- Have proof that you are registered and operating in New Zealand, and that your employees are legally working in New Zealand;
- Be comfortable that you meet the eligibility criteria and can agree to the declaration with MSD;
- Collect your bank account, IRD number, New Zealand Business Number (NZBN) and organisation contact details; and
- With employee consent, collect employees’ names, dates of birth, IRD numbers and employment types (i.e. more or less than 20 hours of work per week).
Tall Trees Limited has eight full-time employees. After watching the 27 March announcements, the CEO, Alex, evaluates that she will be unable to pay 80% of normal income to her team for the foreseeable future as Tall Trees Limited is unable to operate during the COVID-19 lock down and its employees are unable to work from home. During this period, there is no income coming into the business. After working through the employment law implications carefully with her staff and having the staff agree to receive only the Wage Subsidy amount during the lock down period, Alex applies on 31 March for the Wage Subsidy for all eight staff. Tall Trees Limited receives a payment from MSD on 3 April for $56,236.80. Over the course of the next 12 weeks, the eight staff receive a minimum of $585.80 (less normal employment taxes), with Tall Trees Limited undertaking to increase its payments to staff as the business restarts earning income at the end of the lock down period.
Blue Sky Limited has 20 part-time employees who each earn between $100 to $400 per week. Blue Sky Limited is eligible to claim the Wage Subsidy in respect of its employees. Blue Sky Limited receives a total Wage Subsidy of $84,000. Blue Sky Limited must pay all of its 20 staff a minimum of $350 per week for the next 12 weeks if its employees ordinarily earn $350 or more, and their normal wage to employees who would ordinarily earn less than $350 per week.
Blake works two jobs. He works 40 hours per week at a bakery (Crunchy Cookies Limited), where he earns a minimum wage of $756 per week. At the weekend he also works 8 hours per week for a local bike shop (Bike Life Limited), earning $160 per week. Assuming they each meet the eligibility criteria for the Wage Subsidy, Crunchy Cookies Limited and Bike Life Limited would each apply for the Wage Subsidy in respect of Blake. Crunchy Cookies Limited will receive a Wage Subsidy of $7,029.60 and Bike Life Limited will receive a Wage Subsidy of $4,200 in respect of Blake. Over the next 12 weeks Crunchy Cookies Limited would ensure that Blake receives a minimum of $585.80 per week and Bike Life Limited would continue to pay Blake his usual wage of $160 per week. Bike Life Limited would have an excess amount of Wage Subsidy of $2,280 ($350 less $160 per week, times 12 weeks). This amount does not need to be returned to the Government, but in the spirit of the Wage Subsidy Scheme should be applied towards paying the wages of other staff whose wage is not fully covered by the Wage Subsidy Scheme.
Calm Seas Limited has 100 full-time employees and 50 part-time employees. Calm Seas Limited is potentially eligible for a Wage Subsidy of $912,960. John, the CEO of Calm Seas Limited, implements the business continuity plan he put in place, speaks to his accountant, and establishes that there are insufficient cash reserves to be able to commit to retaining all 150 employees for the next 12 weeks without receiving the Wage Subsidy. John and his accountant have forecast that the receipt of the Wage Subsidy would allow him to commit to retaining all 150 employees. Calm Seas Limited makes an application for all 150 staff.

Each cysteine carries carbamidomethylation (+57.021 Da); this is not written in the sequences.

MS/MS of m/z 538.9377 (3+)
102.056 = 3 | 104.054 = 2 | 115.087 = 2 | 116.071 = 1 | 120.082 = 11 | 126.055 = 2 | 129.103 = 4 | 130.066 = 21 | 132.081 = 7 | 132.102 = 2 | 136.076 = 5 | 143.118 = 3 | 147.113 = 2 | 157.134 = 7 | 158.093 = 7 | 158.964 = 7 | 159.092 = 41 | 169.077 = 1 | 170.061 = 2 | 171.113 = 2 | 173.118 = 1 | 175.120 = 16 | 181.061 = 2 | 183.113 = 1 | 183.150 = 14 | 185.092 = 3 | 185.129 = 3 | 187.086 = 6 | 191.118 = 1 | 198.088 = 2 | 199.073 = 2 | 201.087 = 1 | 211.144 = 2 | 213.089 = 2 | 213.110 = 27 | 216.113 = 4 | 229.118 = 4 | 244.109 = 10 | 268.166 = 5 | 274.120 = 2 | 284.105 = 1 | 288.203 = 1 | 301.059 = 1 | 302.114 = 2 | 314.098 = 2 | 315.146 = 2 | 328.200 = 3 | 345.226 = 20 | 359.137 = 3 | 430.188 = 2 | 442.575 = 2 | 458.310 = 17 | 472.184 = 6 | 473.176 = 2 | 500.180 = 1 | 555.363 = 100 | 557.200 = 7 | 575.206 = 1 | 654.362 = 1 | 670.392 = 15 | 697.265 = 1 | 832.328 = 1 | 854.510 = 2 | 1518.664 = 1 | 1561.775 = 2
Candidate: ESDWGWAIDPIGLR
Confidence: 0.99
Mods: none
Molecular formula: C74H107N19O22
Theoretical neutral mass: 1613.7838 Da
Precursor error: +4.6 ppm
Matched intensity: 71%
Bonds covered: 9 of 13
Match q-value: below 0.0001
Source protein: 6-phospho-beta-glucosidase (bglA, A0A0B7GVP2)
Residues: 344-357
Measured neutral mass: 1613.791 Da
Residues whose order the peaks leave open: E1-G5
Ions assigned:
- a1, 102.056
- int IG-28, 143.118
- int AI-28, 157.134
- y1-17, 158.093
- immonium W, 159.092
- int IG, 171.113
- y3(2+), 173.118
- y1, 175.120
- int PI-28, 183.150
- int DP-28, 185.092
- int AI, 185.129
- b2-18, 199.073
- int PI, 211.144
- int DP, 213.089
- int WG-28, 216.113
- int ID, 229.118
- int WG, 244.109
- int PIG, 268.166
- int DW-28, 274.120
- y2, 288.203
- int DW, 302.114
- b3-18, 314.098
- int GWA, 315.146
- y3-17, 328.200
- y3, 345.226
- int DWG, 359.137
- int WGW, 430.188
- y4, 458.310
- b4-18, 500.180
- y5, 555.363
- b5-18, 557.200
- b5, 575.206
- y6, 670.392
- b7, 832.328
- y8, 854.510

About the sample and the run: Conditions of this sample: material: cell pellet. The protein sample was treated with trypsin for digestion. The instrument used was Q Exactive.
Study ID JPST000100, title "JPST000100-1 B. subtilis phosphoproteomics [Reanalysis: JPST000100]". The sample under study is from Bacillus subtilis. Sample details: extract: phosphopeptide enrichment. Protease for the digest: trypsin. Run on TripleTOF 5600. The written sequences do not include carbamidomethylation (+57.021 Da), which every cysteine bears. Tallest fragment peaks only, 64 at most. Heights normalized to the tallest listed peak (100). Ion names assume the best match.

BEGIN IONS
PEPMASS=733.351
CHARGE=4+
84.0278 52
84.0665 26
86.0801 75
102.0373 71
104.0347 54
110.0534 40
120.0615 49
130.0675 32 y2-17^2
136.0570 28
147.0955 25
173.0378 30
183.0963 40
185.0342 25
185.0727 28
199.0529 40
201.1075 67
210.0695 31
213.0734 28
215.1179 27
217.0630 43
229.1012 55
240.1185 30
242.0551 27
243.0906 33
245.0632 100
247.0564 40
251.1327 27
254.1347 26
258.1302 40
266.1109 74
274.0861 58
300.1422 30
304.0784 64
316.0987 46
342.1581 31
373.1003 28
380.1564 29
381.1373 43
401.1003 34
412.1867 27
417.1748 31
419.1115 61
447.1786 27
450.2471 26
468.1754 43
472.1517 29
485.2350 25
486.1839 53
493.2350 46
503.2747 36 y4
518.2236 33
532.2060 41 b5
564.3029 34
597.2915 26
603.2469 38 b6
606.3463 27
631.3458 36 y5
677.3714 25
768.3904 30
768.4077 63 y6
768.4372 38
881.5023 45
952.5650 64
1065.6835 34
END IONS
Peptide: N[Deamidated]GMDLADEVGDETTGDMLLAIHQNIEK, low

Rolling Hills Limited has 500 full time employees who are on average paid $52,000 each per year. Rolling Hills Limited anticipates it will suffer over a 50 percent reduction in revenue. Rolling Hills Limited has activated its business continuity plan, spoken to its accountant and bank, and has prepared forecasts based on its cash reserves and available credit lines. Rolling Hills Limited believes that it could afford to retain its full workforce if its salary costs were halved; that is, it is only able to pay each staff member a maximum of $500 per employee per week if the business is to survive. Rolling Hills Limited applies for the Wage Subsidy and receives an additional $585.80 per employee per week. Over the 12 week period, Rolling Hills Limited continues to pay all employees their full weekly salary of $1,000; being funded $585.80 using the Wage Subsidy and $414.20 from its own funds.
White Cloud Limited has 10 full-time employees, each earning $104,000 per annum. White Cloud Limited therefore has a weekly salary cost of $20,000. White Cloud Limited is anticipating a sharp reduction in revenues and is potentially facing having to make 4 staff members redundant. After discussing the situation with all its staff members, all staff members agree that they would each be prepared to take a 20 percent reduction in salary for the duration of the COVID-19 issues, in order for all staff to keep their jobs. With the agreement of staff, the weekly salary cost reduces to $16,000 (or $192,000 over twelve weeks). White Cloud Limited is able to apply for the Wage Subsidy; it receives a Wage Subsidy of $70,296 for the 12-week period. White Cloud Limited pays its staff using the Wage Subsidy of $70,296 and $121,704 of its own funds.
*Please note in respect of all examples that these are gross amounts. All payments to employees remain subject to PAYE and other usual deductions.
Thanks to the careful planning and systems we have already implemented as a firm, we are well positioned to provide advice and support to all of our clients as we self-isolate as a nation. This includes aiding businesses as they access government supports and entitlements. In short, while our physical offices are closed to aid in the fight against COVID-19, we are still open for business.
The content of this article is accurate as at 28 March 2020, the time of publication. This article does not constitute advice; if you wish to understand the potential implications of current events for your business or organisation, please get in touch. Alternatively, our COVID-19 webpages provide information about our services and provide contacts for relevant experts who can help you navigate this quickly evolving situation.